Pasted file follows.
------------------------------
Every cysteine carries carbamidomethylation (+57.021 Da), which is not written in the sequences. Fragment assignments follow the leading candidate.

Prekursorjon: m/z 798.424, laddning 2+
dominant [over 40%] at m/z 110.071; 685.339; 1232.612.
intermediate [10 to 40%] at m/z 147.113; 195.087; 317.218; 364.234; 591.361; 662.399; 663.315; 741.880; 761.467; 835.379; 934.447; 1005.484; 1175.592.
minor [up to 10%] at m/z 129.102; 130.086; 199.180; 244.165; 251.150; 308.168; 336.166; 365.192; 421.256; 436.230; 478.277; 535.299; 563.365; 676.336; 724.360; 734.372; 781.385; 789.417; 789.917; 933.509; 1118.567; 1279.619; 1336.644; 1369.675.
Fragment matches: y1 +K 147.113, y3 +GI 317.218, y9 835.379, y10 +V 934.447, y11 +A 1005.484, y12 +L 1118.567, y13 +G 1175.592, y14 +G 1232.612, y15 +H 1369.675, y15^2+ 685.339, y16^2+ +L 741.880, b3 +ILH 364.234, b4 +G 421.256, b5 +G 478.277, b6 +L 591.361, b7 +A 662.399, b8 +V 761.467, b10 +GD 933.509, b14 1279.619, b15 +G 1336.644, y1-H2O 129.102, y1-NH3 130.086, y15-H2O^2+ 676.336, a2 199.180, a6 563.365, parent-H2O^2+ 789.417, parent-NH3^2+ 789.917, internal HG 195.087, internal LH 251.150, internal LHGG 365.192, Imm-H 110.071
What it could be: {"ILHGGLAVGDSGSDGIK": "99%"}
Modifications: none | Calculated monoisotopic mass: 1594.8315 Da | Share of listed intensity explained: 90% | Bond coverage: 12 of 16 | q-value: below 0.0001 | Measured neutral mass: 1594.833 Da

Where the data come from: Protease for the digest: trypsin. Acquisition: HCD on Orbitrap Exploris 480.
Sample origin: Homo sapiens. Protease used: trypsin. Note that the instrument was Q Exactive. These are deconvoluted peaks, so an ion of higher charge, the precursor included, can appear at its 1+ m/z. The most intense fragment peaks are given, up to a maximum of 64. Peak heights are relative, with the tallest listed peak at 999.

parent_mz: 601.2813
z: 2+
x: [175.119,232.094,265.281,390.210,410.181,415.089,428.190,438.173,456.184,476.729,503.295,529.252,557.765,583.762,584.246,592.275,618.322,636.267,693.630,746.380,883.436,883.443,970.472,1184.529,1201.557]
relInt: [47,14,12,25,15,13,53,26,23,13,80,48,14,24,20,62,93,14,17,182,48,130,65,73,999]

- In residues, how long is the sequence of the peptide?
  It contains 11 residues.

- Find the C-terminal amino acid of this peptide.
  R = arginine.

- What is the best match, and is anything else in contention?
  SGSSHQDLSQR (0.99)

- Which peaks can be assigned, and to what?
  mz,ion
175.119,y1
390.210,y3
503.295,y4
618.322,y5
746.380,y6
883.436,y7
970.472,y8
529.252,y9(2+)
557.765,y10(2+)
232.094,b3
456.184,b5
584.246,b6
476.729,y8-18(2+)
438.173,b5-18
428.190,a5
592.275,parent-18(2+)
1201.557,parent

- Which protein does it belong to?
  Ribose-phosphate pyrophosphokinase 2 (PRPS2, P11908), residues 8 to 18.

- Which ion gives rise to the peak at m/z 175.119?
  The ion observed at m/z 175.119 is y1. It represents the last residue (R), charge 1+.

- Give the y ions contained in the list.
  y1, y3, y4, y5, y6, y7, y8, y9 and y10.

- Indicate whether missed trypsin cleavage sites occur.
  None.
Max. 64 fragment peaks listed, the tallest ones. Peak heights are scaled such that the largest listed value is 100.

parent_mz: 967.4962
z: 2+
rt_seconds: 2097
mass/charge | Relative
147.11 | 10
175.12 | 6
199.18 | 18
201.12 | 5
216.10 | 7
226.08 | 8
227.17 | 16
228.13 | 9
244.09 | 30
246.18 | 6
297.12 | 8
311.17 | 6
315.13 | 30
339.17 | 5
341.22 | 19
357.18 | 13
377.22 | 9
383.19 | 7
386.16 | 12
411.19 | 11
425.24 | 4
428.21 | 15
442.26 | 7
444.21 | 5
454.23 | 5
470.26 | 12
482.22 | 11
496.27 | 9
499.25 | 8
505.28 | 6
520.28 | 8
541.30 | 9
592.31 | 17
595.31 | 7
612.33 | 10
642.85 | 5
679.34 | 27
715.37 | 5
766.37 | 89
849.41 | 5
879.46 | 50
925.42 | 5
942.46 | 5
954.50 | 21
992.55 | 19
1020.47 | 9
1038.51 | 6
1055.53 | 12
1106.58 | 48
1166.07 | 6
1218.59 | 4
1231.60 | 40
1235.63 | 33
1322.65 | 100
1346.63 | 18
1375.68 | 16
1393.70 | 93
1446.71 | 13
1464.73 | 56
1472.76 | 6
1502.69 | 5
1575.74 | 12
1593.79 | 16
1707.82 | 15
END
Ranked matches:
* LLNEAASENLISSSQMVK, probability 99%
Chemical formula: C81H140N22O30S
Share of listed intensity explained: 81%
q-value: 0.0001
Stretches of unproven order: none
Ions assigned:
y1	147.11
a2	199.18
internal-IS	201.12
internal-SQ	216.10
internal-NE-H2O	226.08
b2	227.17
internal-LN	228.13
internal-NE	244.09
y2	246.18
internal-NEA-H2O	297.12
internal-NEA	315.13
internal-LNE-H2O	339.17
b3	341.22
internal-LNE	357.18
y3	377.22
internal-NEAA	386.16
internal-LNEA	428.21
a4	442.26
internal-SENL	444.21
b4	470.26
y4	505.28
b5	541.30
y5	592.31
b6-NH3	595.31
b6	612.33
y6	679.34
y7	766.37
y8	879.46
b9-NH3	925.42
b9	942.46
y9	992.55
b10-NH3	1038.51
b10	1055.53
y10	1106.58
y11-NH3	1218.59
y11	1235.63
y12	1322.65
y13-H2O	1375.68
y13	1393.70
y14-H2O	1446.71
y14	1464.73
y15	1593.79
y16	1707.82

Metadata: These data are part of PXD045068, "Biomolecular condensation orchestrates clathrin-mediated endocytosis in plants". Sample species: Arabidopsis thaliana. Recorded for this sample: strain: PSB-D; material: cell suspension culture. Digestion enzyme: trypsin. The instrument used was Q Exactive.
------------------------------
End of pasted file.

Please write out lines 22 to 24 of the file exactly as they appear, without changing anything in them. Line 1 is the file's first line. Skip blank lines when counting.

  mz,ion
175.119,y1
390.210,y3